Firstly, mussel shells do not come out of the sea ready to be turned into luxury watch dials. In fact, when we first got our hands on them, they couldn’t have looked further from the refined, uniform material into which they were ultimately transformed. A lot of preparation needed to be done. And a lot of those steps were only discovered after a lengthy trial-and-error process.

Arcanaut Klint
Arcanaut Klint

When alive, blue mussel shells are covered with a black membrane called the periostracum membrane. By the time they reach us, the membrane has hardened to a brown, rock-like substance that must be removed before the shell can be cleaned and the pigment harvesting begins.

Once this outer layer has been chipped/filed/exorcized away, the shell can be cleaned in a special solution and then dried to bring out its true color. Following that, the pigment can be ground away using a hand-held Dremel sander to remove the powder and a small, desk-top vacuum to suck it up before it escapes into the air around us.

Only one part of the mussel shell contains sufficient and usable pigment. The base, or “knuckle” of the shell is bone-like and breaks away in jagged chunks that do not want to become a powder of uniform particle size. This area of the shell is therefore ignored. The tip of the shell is wafer-thin and shatters more like glass, which results in fine, fibrous shards that would distract the eye when mixed together in a composite. The middle “Goldilocks” layer, however, is just right. From here a fine, uniform powder can be obtained. It is a time-consuming process, with each dial requiring several kilos of shells and hours of grinding to yield enough powder, but it is rewarding.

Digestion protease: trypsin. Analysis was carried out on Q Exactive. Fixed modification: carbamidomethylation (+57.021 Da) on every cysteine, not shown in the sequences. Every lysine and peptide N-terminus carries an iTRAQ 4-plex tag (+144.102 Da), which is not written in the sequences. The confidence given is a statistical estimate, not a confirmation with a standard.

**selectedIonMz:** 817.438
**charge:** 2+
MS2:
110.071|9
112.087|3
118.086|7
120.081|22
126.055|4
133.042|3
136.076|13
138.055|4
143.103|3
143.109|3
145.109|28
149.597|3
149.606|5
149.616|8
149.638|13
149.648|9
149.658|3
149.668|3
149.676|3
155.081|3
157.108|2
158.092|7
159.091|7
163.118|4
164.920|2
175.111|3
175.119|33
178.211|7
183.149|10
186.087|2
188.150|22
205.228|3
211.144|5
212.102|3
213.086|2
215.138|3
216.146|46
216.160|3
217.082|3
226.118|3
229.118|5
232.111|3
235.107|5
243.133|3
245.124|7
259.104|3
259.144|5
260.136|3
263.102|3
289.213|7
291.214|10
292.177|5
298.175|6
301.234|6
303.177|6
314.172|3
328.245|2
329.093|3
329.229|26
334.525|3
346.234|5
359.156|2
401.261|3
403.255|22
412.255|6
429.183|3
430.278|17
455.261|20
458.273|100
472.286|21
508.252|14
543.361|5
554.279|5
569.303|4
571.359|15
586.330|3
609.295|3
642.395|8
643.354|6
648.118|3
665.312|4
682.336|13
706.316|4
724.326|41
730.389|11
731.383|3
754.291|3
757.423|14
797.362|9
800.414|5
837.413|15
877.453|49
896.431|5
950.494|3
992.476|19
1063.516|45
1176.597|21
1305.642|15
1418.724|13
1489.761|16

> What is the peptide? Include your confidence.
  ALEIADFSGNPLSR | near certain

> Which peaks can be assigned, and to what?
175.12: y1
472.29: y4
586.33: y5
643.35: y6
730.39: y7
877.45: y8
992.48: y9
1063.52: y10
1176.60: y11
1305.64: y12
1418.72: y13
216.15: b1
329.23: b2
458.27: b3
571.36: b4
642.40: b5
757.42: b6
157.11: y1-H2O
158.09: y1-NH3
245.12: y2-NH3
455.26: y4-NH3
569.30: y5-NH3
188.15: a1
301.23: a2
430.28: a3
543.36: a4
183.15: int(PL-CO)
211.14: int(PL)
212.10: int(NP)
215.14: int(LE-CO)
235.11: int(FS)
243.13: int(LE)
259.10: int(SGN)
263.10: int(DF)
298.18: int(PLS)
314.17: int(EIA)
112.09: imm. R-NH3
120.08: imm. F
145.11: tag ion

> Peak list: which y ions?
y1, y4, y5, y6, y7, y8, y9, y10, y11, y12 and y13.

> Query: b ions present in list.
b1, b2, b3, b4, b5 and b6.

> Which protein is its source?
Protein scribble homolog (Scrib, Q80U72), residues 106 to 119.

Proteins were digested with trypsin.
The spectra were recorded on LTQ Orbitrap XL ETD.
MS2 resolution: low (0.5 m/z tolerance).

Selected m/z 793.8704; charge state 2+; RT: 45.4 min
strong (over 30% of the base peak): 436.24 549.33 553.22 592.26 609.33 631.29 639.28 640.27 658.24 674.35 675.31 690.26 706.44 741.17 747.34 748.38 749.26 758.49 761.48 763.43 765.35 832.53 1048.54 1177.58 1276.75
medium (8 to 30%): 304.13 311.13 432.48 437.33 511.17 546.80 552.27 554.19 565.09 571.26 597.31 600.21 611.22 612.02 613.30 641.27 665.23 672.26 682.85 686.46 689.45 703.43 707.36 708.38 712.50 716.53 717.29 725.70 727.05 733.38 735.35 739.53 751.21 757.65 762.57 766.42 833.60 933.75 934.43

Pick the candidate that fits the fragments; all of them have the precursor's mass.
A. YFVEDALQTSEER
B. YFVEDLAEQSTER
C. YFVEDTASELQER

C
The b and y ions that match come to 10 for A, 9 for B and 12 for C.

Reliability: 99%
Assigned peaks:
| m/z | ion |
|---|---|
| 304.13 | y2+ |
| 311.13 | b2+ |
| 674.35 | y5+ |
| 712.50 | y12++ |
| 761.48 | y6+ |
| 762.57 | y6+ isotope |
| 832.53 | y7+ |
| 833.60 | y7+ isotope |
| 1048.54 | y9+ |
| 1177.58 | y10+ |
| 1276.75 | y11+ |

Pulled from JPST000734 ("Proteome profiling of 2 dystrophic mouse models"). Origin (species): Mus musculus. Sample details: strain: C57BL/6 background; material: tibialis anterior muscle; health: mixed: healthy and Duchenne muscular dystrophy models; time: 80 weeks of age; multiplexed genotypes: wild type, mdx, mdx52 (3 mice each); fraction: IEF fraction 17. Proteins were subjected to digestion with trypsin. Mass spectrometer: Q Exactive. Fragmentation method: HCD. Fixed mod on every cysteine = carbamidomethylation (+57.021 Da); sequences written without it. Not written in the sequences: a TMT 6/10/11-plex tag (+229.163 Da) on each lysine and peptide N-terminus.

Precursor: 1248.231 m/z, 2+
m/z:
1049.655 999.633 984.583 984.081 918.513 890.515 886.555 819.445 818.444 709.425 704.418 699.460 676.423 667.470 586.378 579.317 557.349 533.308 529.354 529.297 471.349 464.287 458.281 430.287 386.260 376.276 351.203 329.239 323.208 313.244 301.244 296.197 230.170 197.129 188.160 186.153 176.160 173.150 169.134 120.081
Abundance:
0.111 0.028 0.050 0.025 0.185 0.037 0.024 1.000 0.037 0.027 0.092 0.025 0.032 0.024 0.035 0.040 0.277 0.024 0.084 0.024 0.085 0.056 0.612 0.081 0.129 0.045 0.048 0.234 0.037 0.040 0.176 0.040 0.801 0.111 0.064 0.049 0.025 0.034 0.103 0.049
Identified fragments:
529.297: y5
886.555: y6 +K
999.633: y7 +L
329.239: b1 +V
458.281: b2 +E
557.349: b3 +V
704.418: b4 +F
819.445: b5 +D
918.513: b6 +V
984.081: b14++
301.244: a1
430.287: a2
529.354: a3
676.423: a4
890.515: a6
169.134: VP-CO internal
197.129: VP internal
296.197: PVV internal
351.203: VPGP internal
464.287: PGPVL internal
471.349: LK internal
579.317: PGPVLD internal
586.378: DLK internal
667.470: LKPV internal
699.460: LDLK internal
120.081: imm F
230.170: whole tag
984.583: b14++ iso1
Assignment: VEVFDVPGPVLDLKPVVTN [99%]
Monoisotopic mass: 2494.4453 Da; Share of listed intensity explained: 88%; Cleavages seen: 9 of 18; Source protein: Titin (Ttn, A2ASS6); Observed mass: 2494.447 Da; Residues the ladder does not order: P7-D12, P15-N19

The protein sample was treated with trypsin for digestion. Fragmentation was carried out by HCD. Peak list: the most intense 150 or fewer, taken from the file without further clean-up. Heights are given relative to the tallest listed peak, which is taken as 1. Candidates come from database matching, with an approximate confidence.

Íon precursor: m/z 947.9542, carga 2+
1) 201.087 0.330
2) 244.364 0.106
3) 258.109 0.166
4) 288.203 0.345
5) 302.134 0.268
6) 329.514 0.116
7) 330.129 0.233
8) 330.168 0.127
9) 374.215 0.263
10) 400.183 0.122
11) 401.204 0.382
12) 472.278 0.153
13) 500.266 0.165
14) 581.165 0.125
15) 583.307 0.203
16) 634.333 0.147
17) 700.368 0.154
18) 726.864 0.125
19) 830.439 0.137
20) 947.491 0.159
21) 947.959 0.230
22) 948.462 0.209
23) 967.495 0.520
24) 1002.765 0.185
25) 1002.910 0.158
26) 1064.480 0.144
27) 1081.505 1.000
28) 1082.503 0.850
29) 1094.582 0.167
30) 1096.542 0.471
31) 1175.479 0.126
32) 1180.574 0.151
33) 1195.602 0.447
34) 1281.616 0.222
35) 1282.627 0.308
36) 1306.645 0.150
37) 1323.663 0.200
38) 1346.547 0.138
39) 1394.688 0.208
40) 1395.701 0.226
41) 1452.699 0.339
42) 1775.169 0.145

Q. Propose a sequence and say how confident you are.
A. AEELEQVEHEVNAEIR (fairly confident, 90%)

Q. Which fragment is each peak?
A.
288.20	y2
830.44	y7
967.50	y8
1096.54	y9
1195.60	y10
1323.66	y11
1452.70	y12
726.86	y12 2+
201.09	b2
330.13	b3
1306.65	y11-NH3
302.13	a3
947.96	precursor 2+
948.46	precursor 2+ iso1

Arcanaut Havender
Arcanaut Havender

The sister dial

Meanwhile, the Klint is a far simpler process. The real work here went into finding a pulverizable material that would remain white enough when mixed with the necessary binding agent to create the millable block we need to create the dials. It took weeks. We tried everything white or whitish that we could lay our hands on. Nothing worked. Everything came out murky, brown, or, at best, creamy. And then we stumbled across the root of all paint — titanium dioxide.

This fine white powder (while not something you want in your suitcase while crossing borders) was a godsend. Not only is it extremely fine, but it also retains its piercing white daytime hue when mixed with our UV-resistant, ultra-clear resin. Like all of our composites, it has a texture and a depth of color that can only be achieved by milling dials out of solid materials, rather than painting or surface-treating base metals.

Arcanaut Klint
Arcanaut Klint

Both watches come in Arcanaut’s signature 40.52 mm case, which is machined in Copenhagen and is water-resistant to 100 meters. The laser-cut stainless steel hands are also made in Denmark. The dial materials are created in Sweden and then machined in Denmark. Our movements (Soprod A10 automatics) are Swiss-made, and our proprietary straps are made by our trusted manufacturing partners in Hong Kong. Our goal is to bring as much of the manufacturing as we can to Danish shores. Hopefully, the Havender (limited to 33 pieces) and the Klint (limited to 25 pieces in 2023) will be the next step toward that goal.

Tech Specs

Arcanaut Arc II — Havender and Klint models

Movement: Soprod A10
Functions: Hours and minutes
Case: 40.52 mm stainless steel case, machined in Copenhagen, and water resistant to 100 m
Dial: Havender: purple mussel shell-derived composite; Klint: titanium dioxide composite
Strap: Proprietary rubber strap in a choice of eight colors (black, white, red, brown, green, orange, light blue, and dark blue)
Price: USD 3,950 excluding taxes
Availability: Available from November 30th, 7 PM. The Havender is limited to 33 pieces worldwide; the Klint is limited to 25 pieces in 2023.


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1 comment

  1. RAOUL says:

    Interesting watch but to large for my wrist.